Spoon about 3 to 4 tablespoons of the mixture into the center of the dough. Gather the corners of the dough, pulling up towards the center and pinch the dough together to seal.

Place the rolls, tucked side down on a baking sheet lined with a Silpat or parchment paper.

Let the rolls rest for about 10 minutes then bake in a 350-degree oven for 20 minutes or until they are golden brown.

The perfect bite for a chilly fall night!

*Avoid the inner core of the cabbage when chopping, instead using the outer portion where the leaves are more tender.

Makes about 30 to 32 rolls.

Bierocks, courtesy of Preserving Good Stock

October 29, 2018
: Make about 30 to 32 rolls

A hearty handheld meal – Bierocks is a delightful meat filled puff of dough. A medley of tender meat, cabbage and onion carefully tucked inside a luscious square of yeast dough – the perfect bite for a chilly fall night!

By:

Ingredients
  • 2 tablespoons butter
  • 2 tablespoons olive oil
  • 1 medium green cabbage, tough outer leaves removed, chopped – about 8 cups*
  • 1 large onion, chopped - about 2-1/2 cups
  • ¾ pound ground sirloin
  • ¾ pound ground lamb
  • ½ pound bulk mild Italian sausage
  • 3 teaspoons finely chopped garlic
  • 1 tablespoon beef base, preferably Better Than Bouillon
  • 1 to 1-1/2 teaspoon kosher salt
  • ½ teaspoon freshly cracked black pepper
  • 3 tablespoons flour
  • 2 packages hot roll mix, 16-ounces each
Directions
  • Step 1 Melt the butter with the olive oil in a large stockpot over medium heat. Add the chopped cabbage and onion. Toss to coat in the butter and olive oil. Cook until the cabbage and onion are tender and somewhat translucent, about 10 minutes.
  • Step 2 Add the ground sirloin, lamb and Italian sausage. Continue cooking with the cabbage and onion until the meat is no longer pink, about 8 to 10 minutes.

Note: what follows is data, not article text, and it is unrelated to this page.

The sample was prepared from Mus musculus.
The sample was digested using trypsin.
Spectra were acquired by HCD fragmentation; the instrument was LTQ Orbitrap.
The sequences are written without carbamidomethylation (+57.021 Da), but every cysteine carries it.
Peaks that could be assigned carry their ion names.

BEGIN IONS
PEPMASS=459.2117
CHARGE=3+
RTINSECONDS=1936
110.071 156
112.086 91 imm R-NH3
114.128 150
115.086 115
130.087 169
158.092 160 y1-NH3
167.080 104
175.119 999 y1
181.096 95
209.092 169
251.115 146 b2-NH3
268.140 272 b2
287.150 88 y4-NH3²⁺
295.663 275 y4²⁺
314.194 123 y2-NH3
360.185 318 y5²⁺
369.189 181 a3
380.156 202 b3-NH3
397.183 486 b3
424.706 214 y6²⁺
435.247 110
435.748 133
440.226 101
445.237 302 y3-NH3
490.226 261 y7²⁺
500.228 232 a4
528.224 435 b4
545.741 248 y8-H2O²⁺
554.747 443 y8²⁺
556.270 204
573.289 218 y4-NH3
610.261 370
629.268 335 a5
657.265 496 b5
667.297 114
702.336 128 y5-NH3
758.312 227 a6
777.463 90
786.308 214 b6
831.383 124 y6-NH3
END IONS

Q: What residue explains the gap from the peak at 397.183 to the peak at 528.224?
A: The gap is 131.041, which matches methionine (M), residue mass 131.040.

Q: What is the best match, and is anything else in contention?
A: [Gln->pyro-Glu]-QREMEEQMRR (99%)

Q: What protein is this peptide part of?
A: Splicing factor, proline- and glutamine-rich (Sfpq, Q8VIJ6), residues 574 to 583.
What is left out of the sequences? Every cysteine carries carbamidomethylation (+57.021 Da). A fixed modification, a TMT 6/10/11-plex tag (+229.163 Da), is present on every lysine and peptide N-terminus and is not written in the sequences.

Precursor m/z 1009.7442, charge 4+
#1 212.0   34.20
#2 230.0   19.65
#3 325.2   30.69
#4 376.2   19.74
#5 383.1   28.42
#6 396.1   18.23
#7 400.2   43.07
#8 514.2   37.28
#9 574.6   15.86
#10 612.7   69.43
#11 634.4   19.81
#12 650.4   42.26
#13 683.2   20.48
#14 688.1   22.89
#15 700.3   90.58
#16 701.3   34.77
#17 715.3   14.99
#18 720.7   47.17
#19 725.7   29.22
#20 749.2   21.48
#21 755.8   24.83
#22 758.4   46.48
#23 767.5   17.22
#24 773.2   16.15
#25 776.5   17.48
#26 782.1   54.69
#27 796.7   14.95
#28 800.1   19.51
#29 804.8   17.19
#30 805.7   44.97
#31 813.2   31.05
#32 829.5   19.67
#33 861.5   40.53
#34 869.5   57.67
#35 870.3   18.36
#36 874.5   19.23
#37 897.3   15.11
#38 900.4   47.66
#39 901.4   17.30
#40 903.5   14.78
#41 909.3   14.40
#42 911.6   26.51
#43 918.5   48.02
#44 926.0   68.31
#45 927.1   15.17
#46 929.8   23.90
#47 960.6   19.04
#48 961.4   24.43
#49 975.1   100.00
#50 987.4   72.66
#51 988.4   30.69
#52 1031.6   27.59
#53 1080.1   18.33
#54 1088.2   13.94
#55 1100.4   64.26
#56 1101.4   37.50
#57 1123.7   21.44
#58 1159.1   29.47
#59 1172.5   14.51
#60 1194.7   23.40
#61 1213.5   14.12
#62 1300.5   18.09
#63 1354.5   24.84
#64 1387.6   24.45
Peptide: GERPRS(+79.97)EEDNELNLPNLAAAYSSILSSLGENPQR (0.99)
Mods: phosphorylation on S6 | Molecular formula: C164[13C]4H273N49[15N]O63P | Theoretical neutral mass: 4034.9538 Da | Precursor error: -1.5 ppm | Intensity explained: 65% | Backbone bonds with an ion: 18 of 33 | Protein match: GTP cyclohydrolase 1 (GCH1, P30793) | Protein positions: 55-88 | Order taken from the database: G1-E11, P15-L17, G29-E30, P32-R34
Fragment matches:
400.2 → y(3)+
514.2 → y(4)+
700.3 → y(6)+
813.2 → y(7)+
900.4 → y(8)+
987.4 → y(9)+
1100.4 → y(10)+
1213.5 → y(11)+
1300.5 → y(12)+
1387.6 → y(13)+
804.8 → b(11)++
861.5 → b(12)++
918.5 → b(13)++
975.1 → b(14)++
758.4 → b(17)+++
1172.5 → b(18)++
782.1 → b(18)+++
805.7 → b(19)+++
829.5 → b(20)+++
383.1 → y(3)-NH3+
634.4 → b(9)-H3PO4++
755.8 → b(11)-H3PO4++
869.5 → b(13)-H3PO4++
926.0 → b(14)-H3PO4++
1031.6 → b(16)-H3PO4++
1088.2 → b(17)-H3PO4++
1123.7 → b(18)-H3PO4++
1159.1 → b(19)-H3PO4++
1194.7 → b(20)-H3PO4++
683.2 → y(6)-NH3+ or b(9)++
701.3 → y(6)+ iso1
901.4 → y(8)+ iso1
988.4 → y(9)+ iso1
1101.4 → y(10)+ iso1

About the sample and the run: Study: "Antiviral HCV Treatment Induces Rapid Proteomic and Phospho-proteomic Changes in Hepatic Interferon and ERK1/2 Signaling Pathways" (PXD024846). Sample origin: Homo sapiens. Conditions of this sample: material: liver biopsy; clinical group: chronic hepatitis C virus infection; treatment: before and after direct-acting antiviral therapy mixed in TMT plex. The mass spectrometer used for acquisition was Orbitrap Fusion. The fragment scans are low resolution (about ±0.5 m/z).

• Step 3 Toss in the chopped garlic, the beef base, kosher salt and pepper. Cook for about 3 to 4 minutes.
  • Step 4 Stir in the flour to bind the juices and tighten the meat mixture. Set aside to cool slightly while you make the hot roll dough.
  • Step 5 Mix the dough following the package directions. Knead the dough on a floured surface for about 5 minutes until it is smooth, adding more flour as needed. Cover the dough and let it rest for another 5 minutes.
  • Step 6 Divide the dough in portions – this makes it easier to handle. Roll each portion into squares, then using a sharp knife cut into squares that are about 4”.
  • Step 7 Spoon about 3 to 4 tablespoons of the mixture into the center of the dough. Gather the corners of the dough, pulling up towards the center and pinch the dough together to seal.
  • Step 8 Place the rolls, tucked side down on a baking sheet lined with a Silpat or parchment paper.
  • Step 9 Let the rolls rest for about 10 minutes then bake in a 350-degree oven for 20 minutes or until they are golden brown.
  • Step 10 These freeze beautifully!
  • Step 11 *Avoid the inner core of the cabbage when chopping, instead using the outer portion where the leaves are more tender.